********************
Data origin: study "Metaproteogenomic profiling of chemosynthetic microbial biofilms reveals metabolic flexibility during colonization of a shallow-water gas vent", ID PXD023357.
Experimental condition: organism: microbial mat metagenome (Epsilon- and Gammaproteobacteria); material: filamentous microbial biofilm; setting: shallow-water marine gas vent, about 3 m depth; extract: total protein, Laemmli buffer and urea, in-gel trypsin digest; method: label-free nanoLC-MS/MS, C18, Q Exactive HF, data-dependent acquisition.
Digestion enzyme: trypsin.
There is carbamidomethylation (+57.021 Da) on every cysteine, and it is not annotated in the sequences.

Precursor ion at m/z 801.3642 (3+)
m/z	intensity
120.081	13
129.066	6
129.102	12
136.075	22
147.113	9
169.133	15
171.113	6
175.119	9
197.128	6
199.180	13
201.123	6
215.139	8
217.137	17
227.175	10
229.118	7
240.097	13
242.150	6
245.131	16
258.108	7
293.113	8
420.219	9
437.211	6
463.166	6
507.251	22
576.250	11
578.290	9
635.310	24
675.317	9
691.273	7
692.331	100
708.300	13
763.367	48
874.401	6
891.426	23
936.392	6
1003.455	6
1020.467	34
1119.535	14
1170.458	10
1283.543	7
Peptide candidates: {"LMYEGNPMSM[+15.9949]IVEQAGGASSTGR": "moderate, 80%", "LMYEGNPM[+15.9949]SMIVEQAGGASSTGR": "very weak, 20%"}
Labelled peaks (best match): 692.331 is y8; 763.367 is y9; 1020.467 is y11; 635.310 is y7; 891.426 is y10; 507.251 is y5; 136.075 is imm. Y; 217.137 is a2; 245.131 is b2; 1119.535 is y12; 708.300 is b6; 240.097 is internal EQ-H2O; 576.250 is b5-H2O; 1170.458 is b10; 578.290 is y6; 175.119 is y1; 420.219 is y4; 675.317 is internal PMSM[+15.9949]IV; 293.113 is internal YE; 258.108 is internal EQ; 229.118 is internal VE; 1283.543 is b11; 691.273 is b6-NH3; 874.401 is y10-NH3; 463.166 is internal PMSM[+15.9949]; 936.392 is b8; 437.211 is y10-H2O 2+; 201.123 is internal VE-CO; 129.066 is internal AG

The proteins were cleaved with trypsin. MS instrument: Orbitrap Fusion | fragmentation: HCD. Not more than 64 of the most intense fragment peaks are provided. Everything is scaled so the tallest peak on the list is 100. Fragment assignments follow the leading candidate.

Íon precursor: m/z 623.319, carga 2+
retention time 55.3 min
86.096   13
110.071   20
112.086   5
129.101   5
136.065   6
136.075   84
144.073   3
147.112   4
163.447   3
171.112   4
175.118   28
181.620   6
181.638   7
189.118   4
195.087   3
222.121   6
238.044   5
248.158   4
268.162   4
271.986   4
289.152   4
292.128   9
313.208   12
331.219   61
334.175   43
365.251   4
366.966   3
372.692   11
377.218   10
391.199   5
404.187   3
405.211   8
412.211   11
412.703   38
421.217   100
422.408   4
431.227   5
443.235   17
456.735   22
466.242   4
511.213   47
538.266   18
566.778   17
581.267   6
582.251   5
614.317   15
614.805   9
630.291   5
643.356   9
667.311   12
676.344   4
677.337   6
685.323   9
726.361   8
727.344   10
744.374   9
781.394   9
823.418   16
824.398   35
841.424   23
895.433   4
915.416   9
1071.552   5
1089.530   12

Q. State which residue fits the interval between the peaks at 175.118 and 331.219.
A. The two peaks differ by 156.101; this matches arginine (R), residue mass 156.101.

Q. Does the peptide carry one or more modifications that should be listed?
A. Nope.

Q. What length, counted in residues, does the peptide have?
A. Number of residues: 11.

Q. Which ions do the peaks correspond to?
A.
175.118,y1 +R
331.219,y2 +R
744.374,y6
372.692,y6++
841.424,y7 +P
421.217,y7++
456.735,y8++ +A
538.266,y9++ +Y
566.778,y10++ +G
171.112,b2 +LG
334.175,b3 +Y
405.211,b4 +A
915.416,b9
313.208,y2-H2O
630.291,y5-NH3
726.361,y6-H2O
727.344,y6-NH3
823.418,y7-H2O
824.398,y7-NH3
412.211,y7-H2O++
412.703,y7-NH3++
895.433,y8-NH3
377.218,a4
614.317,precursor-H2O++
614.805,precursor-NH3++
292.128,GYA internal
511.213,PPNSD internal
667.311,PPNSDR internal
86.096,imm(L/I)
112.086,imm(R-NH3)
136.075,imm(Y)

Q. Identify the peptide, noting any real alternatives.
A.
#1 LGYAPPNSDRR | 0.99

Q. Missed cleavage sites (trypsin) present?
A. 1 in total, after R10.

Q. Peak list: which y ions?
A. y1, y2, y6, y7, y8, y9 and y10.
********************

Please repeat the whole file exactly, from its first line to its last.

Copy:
Data origin: study "Metaproteogenomic profiling of chemosynthetic microbial biofilms reveals metabolic flexibility during colonization of a shallow-water gas vent", ID PXD023357.
Experimental condition: organism: microbial mat metagenome (Epsilon- and Gammaproteobacteria); material: filamentous microbial biofilm; setting: shallow-water marine gas vent, about 3 m depth; extract: total protein, Laemmli buffer and urea, in-gel trypsin digest; method: label-free nanoLC-MS/MS, C18, Q Exactive HF, data-dependent acquisition.
Digestion enzyme: trypsin.
There is carbamidomethylation (+57.021 Da) on every cysteine, and it is not annotated in the sequences.

Precursor ion at m/z 801.3642 (3+)
m/z	intensity
120.081	13
129.066	6
129.102	12
136.075	22
147.113	9
169.133	15
171.113	6
175.119	9
197.128	6
199.180	13
201.123	6
215.139	8
217.137	17
227.175	10
229.118	7
240.097	13
242.150	6
245.131	16
258.108	7
293.113	8
420.219	9
437.211	6
463.166	6
507.251	22
576.250	11
578.290	9
635.310	24
675.317	9
691.273	7
692.331	100
708.300	13
763.367	48
874.401	6
891.426	23
936.392	6
1003.455	6
1020.467	34
1119.535	14
1170.458	10
1283.543	7
Peptide candidates: {"LMYEGNPMSM[+15.9949]IVEQAGGASSTGR": "moderate, 80%", "LMYEGNPM[+15.9949]SMIVEQAGGASSTGR": "very weak, 20%"}
Labelled peaks (best match): 692.331 is y8; 763.367 is y9; 1020.467 is y11; 635.310 is y7; 891.426 is y10; 507.251 is y5; 136.075 is imm. Y; 217.137 is a2; 245.131 is b2; 1119.535 is y12; 708.300 is b6; 240.097 is internal EQ-H2O; 576.250 is b5-H2O; 1170.458 is b10; 578.290 is y6; 175.119 is y1; 420.219 is y4; 675.317 is internal PMSM[+15.9949]IV; 293.113 is internal YE; 258.108 is internal EQ; 229.118 is internal VE; 1283.543 is b11; 691.273 is b6-NH3; 874.401 is y10-NH3; 463.166 is internal PMSM[+15.9949]; 936.392 is b8; 437.211 is y10-H2O 2+; 201.123 is internal VE-CO; 129.066 is internal AG

The proteins were cleaved with trypsin. MS instrument: Orbitrap Fusion | fragmentation: HCD. Not more than 64 of the most intense fragment peaks are provided. Everything is scaled so the tallest peak on the list is 100. Fragment assignments follow the leading candidate.

Íon precursor: m/z 623.319, carga 2+
retention time 55.3 min
86.096   13
110.071   20
112.086   5
129.101   5
136.065   6
136.075   84
144.073   3
147.112   4
163.447   3
171.112   4
175.118   28
181.620   6
181.638   7
189.118   4
195.087   3
222.121   6
238.044   5
248.158   4
268.162   4
271.986   4
289.152   4
292.128   9
313.208   12
331.219   61
334.175   43
365.251   4
366.966   3
372.692   11
377.218   10
391.199   5
404.187   3
405.211   8
412.211   11
412.703   38
421.217   100
422.408   4
431.227   5
443.235   17
456.735   22
466.242   4
511.213   47
538.266   18
566.778   17
581.267   6
582.251   5
614.317   15
614.805   9
630.291   5
643.356   9
667.311   12
676.344   4
677.337   6
685.323   9
726.361   8
727.344   10
744.374   9
781.394   9
823.418   16
824.398   35
841.424   23
895.433   4
915.416   9
1071.552   5
1089.530   12

Q. State which residue fits the interval between the peaks at 175.118 and 331.219.
A. The two peaks differ by 156.101; this matches arginine (R), residue mass 156.101.

Q. Does the peptide carry one or more modifications that should be listed?
A. Nope.

Q. What length, counted in residues, does the peptide have?
A. Number of residues: 11.

Q. Which ions do the peaks correspond to?
A.
175.118,y1 +R
331.219,y2 +R
744.374,y6
372.692,y6++
841.424,y7 +P
421.217,y7++
456.735,y8++ +A
538.266,y9++ +Y
566.778,y10++ +G
171.112,b2 +LG
334.175,b3 +Y
405.211,b4 +A
915.416,b9
313.208,y2-H2O
630.291,y5-NH3
726.361,y6-H2O
727.344,y6-NH3
823.418,y7-H2O
824.398,y7-NH3
412.211,y7-H2O++
412.703,y7-NH3++
895.433,y8-NH3
377.218,a4
614.317,precursor-H2O++
614.805,precursor-NH3++
292.128,GYA internal
511.213,PPNSD internal
667.311,PPNSDR internal
86.096,imm(L/I)
112.086,imm(R-NH3)
136.075,imm(Y)

Q. Identify the peptide, noting any real alternatives.
A.
#1 LGYAPPNSDRR | 0.99

Q. Missed cleavage sites (trypsin) present?
A. 1 in total, after R10.

Q. Peak list: which y ions?
A. y1, y2, y6, y7, y8, y9 and y10.